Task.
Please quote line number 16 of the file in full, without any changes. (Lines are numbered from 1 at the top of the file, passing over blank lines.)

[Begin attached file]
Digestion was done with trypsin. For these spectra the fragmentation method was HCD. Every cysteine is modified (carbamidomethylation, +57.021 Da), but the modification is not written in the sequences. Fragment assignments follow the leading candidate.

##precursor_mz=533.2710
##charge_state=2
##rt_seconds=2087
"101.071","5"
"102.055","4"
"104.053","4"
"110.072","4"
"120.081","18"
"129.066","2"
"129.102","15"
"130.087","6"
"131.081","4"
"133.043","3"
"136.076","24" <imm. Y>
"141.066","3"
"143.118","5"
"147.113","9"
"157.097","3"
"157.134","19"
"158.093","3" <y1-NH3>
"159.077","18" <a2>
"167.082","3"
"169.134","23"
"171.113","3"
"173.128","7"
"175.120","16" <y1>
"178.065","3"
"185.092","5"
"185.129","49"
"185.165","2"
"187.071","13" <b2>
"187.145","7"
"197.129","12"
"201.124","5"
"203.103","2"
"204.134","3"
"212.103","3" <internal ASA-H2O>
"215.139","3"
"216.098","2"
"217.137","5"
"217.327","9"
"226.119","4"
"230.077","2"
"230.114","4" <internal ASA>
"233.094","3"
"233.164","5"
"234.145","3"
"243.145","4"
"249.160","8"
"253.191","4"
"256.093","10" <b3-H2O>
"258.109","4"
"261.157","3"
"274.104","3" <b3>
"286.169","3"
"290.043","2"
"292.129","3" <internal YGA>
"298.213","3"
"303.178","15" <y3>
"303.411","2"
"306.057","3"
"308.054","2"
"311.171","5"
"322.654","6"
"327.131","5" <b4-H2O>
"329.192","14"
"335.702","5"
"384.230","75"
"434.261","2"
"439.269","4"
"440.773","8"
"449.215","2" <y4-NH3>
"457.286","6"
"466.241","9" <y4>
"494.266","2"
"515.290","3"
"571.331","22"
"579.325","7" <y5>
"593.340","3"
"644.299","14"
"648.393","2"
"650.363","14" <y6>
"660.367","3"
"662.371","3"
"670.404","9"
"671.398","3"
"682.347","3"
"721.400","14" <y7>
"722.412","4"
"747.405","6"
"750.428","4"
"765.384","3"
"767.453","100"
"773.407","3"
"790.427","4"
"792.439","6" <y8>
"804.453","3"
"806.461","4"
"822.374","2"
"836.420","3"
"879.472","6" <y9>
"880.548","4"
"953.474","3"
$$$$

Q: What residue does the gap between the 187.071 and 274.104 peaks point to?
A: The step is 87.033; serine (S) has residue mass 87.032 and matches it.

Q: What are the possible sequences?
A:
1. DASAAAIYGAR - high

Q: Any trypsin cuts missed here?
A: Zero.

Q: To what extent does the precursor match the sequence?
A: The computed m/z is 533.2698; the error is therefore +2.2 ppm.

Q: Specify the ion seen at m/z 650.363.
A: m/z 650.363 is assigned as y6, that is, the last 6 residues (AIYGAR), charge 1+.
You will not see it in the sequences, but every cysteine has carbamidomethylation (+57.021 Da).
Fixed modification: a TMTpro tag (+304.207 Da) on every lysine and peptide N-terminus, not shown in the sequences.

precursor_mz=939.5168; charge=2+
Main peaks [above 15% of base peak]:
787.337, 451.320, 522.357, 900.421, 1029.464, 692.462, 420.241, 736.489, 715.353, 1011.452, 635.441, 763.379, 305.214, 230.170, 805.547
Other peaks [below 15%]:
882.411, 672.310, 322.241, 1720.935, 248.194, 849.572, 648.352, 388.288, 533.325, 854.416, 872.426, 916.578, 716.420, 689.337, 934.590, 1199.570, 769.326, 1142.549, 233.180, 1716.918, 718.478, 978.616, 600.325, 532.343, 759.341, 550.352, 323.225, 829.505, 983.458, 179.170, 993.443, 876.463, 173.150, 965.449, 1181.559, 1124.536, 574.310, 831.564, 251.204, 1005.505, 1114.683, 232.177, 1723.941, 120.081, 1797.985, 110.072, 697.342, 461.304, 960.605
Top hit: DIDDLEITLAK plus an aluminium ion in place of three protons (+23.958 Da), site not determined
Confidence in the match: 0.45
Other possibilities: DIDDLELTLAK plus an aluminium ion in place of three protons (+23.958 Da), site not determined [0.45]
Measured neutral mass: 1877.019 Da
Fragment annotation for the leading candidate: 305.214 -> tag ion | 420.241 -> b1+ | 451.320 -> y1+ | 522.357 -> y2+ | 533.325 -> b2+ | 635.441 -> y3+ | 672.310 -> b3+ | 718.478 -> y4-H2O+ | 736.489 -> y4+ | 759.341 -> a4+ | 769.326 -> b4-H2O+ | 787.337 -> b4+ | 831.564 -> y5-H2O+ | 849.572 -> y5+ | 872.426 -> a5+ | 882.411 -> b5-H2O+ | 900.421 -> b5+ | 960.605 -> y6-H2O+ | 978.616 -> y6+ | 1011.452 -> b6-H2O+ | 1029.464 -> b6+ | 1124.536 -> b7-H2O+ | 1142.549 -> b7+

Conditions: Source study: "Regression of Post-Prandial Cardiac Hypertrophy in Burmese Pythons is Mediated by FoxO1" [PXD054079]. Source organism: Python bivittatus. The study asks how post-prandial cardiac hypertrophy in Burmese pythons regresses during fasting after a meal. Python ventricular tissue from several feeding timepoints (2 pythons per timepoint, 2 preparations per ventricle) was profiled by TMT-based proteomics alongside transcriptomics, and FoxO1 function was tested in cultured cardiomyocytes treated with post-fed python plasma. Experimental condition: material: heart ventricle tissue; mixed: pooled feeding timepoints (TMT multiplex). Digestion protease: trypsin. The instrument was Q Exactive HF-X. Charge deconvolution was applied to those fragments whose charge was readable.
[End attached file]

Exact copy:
"141.066","3"